Sarah is one of my biggest supporters—a best friend and my sis-in-law! She played a huge role in helping Cash Color truly take off as a company. Because I know Sarah so well, it felt a little strange for me to interview her for this post, so I have asked one of our Cash Color team members, Melody Bowers, to do the honors!
For all the supermoms keeping everyone in one piece during this quarantine period, I wish you an extra special Mother’s Day. As a mom myself, I understand the giant amount of patience, creativity, and love it takes. I hope you and your loved ones are staying healthy and still having fun!
MB: Hello, and thank you for speaking with me today! After seeing all the gorgeous home décor photos you’ve generously allowed us to use on cashcolor.com, I’ve been looking forward to learning more about you.
Caitlin’s husband, Scott Shirock, is your brother, but I know that you and Caitlin go way back. When did you two first meet?
SR: We both grew up in Northville, Michigan, and I met Caitlin in art class, in high school. She was a couple of grades below me, but her brother was one of my best friends, so I would be around her family and she would be with mine because she and Scott were best friends before they started dating. Caitlin and I were always running in the same circles, and we had a lot of fun together in art class—especially when it came to humor and art. That’s still true to this day! Even though we share much more in-depth topics now, we definitely had our own friendship outside of our brothers even back then.
MB: Now you live in Portland, Oregon, and have a home design and staging business called Arbor & Co. What led you to Oregon and the work you do today?
SR: I actually went to school for photography, but I've always loved interior design. My husband and I had been doing a lot of wedding photography, and that industry can be exhausting. We started looking at local real estate and plotting out a way to try our first home flip. One day, we were looking at this junk heap of a house—it was literally falling apart—and we decided to just go for it. Everyone thought we were crazy, but we bought it anyway and basically flipped the house ourselves.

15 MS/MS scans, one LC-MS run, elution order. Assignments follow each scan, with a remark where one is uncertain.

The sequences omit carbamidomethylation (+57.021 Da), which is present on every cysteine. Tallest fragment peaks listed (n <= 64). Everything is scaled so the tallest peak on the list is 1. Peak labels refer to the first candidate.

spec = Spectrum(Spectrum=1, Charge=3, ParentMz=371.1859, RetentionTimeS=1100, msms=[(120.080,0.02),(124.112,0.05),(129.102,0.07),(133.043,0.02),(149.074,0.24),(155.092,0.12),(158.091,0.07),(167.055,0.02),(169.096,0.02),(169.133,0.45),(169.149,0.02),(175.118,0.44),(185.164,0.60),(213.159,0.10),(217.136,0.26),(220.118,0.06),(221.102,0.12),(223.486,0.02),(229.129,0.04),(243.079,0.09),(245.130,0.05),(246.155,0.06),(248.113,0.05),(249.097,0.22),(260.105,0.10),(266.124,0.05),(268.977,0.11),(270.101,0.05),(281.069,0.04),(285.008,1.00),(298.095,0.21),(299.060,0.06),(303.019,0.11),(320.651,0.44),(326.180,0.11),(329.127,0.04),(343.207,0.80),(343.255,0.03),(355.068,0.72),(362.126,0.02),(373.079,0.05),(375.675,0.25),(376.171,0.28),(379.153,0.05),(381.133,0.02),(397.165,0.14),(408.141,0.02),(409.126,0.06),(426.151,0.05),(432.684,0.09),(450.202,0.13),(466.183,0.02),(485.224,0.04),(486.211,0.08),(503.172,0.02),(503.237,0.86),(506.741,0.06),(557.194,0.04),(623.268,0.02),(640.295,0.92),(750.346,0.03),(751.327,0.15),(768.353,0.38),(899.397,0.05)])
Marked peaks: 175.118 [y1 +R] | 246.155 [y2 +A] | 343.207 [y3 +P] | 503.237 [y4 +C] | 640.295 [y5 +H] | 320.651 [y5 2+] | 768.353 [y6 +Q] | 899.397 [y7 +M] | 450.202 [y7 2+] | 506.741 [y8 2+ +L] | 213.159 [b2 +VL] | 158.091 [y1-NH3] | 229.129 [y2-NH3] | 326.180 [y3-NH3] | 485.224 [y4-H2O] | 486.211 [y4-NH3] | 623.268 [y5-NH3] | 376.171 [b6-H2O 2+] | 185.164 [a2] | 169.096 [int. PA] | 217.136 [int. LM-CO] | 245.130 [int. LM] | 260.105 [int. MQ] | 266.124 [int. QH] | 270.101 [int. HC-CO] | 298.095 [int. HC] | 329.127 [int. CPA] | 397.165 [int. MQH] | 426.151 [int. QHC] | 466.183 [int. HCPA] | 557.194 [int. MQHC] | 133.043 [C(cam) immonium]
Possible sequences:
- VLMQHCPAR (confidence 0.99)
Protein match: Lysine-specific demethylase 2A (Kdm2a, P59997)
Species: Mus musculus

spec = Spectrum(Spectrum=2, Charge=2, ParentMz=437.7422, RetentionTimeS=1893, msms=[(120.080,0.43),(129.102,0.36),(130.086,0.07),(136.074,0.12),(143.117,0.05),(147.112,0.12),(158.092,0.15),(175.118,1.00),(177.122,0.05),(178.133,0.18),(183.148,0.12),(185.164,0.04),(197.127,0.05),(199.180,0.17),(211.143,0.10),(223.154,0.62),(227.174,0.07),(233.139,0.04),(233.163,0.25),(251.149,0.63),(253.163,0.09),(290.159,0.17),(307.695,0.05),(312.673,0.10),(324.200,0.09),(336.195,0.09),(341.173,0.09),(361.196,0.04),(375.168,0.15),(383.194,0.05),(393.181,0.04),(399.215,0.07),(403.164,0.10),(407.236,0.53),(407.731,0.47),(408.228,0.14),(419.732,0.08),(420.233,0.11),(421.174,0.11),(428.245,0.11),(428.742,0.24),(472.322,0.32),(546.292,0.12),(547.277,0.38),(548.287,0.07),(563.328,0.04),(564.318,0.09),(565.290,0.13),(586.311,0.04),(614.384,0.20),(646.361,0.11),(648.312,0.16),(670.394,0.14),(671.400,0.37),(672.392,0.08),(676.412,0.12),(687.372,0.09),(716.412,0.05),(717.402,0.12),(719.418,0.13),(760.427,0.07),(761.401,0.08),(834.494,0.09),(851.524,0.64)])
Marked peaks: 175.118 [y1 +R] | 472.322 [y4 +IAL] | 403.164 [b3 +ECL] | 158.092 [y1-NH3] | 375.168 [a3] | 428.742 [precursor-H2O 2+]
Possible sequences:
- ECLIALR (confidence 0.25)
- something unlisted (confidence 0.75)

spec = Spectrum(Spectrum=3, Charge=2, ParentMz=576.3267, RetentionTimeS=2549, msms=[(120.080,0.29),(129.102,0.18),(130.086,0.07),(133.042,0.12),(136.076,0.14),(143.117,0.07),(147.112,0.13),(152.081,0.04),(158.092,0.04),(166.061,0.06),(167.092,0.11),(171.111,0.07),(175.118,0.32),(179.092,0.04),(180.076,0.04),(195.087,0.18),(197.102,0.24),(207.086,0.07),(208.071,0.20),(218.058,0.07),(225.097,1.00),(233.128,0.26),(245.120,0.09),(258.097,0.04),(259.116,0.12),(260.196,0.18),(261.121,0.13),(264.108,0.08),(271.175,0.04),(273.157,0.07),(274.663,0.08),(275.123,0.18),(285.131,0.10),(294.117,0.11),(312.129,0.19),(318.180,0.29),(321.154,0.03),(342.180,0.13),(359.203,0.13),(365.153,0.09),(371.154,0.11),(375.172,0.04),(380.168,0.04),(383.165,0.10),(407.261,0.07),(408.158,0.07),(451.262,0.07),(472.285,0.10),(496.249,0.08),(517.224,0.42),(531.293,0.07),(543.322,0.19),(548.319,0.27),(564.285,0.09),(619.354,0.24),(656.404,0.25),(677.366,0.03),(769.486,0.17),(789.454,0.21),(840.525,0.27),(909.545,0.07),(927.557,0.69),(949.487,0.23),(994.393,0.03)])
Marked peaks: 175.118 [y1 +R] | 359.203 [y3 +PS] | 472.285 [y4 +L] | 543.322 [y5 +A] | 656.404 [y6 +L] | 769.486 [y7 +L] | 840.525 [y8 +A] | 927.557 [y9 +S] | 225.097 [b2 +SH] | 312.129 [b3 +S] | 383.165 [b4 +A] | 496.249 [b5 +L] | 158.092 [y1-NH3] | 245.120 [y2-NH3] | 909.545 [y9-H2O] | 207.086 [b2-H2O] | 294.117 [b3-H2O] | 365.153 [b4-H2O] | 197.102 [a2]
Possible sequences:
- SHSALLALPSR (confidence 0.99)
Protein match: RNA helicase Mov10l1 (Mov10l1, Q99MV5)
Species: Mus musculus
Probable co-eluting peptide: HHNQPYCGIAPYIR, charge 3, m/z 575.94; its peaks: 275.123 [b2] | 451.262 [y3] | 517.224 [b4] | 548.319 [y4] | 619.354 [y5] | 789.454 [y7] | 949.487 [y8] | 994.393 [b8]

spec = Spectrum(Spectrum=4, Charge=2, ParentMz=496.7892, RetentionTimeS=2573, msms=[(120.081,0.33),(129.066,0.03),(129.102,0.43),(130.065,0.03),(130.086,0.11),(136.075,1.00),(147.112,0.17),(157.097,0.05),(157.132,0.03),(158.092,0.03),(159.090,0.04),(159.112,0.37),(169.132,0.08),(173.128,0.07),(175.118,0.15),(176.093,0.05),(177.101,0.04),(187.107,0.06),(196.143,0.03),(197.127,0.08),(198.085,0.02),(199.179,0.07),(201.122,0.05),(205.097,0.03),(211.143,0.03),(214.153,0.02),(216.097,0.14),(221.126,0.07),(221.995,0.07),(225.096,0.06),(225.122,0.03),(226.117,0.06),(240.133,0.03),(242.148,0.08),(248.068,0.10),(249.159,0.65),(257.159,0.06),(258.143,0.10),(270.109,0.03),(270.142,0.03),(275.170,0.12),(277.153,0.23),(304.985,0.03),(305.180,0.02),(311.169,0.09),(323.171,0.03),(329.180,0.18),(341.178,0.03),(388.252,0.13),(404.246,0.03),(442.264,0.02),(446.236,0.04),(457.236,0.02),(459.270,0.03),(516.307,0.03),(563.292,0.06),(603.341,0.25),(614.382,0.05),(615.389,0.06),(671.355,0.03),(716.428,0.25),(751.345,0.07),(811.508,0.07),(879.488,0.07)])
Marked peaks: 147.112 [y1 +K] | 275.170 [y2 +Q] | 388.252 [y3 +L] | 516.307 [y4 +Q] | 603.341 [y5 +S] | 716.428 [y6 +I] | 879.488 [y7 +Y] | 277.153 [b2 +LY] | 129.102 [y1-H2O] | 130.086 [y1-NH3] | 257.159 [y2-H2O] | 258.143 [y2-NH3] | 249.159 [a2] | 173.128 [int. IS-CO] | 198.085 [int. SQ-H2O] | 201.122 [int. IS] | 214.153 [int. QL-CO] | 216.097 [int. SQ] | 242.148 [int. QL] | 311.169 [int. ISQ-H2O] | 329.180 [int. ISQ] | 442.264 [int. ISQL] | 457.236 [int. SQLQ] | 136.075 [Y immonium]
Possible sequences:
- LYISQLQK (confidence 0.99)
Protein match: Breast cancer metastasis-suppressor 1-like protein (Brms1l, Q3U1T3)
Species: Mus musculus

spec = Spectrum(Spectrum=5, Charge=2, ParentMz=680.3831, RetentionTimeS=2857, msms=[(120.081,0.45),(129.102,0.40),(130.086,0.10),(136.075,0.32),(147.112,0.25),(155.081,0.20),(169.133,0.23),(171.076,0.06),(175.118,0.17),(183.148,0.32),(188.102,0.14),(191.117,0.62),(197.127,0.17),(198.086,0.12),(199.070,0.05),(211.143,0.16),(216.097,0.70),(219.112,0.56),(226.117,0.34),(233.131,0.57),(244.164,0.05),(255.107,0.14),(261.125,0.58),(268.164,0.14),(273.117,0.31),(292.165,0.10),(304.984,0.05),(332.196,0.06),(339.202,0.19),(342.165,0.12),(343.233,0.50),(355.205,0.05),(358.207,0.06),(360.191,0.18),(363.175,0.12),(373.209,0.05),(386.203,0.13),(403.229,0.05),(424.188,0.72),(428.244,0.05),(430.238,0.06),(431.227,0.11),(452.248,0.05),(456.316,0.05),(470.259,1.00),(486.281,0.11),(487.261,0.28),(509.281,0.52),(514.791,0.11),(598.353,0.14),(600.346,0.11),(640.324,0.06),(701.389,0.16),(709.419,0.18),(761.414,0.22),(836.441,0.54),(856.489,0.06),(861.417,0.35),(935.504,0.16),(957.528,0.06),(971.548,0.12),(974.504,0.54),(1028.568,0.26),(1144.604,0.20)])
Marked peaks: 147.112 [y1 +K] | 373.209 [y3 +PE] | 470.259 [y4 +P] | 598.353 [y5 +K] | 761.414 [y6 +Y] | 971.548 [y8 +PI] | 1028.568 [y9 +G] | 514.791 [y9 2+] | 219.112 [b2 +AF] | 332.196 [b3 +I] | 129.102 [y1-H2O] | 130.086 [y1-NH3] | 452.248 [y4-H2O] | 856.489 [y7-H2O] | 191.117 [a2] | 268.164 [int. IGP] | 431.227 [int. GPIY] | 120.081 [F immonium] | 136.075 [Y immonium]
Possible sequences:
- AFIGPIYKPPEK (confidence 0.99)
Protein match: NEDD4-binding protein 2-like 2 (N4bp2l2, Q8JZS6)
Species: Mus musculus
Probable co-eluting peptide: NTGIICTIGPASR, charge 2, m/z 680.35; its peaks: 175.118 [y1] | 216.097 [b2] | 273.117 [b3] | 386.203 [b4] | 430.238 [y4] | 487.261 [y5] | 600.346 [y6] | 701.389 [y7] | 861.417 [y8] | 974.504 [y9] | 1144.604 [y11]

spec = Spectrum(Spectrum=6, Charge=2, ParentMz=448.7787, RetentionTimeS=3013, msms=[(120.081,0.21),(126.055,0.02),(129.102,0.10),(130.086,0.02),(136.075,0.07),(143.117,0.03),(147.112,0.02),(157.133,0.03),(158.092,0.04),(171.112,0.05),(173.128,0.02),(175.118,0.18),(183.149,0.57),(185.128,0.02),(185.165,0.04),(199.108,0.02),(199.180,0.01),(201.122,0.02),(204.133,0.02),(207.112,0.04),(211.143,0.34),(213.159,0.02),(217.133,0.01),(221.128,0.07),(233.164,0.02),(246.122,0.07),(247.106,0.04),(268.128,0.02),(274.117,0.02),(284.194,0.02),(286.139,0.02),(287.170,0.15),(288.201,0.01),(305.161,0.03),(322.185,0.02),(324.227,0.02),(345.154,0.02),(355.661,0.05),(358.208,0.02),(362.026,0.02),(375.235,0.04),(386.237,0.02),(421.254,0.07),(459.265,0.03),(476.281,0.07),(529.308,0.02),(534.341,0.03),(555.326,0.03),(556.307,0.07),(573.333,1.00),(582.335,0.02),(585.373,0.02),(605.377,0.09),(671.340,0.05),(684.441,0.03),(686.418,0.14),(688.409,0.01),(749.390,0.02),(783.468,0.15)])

I staged the whole house before we put it on the market, and had so much fun doing that. I had been thrifting and collecting things, and then used some of my own pieces to pull it all together. When the realtors we hired came over, they told me I should start staging houses—and after we sold that one, they hired me to start staging for their whole real estate office. It was all pretty unexpected because I wasn't trying to hustle any realtors for work or anything, but they liked what they saw, so I went with it! By the time we were ready to flip our next house, I went all in and started staging houses full-time.
MB: Isn’t it amazing how a whole new world can open up for you after you take that first big leap of faith?
SR: Yes, absolutely. Now we work with a lot of realtors in the Portland area, and home staging is the biggest thing we do at Arbor & Co. And some of the buyers of the homes I staged have become my clients. After they move in, they hire me to source and style their spaces for them.
MB: I know your husband, Duane Reed, is your partner on all your home flip projects, but he also works full-time as your partner at Arbor & Co. How do you guys navigate that work-life balance?
SR: He's always been an amazing craftsman. He's very, very hands-on. He also loves Scandinavian design, and we like a lot of the same things when it comes to home décor details. He really dove into that first house renovation project and has pretty much evolved into the contractor and the project manager for all of our renovation projects.
MB: Do you always work on the same projects at the same time?
SR: Sometimes we have different projects. I mostly do the interior design projects for my clients. He has other projects, like kitchen or bathroom renovations for clients that he manages on his own. Each project can be a little different based on what’s needed.
MB: It sounds like between the two of you, Arbor & Co. can provide a full spectrum of services to homeowners. I’m assuming that one of you is also still using your photography skills to capture all the incredible spaces you have created because your Instagram accounts are gorgeous.
SB: Well, I’m happy to say that the only photo shoots we're doing these days are of home interiors, no more weddings! Duane mostly takes all of the photos for our website and social media now. Sometimes we’ll do photos for realtors, but that's not our main thing.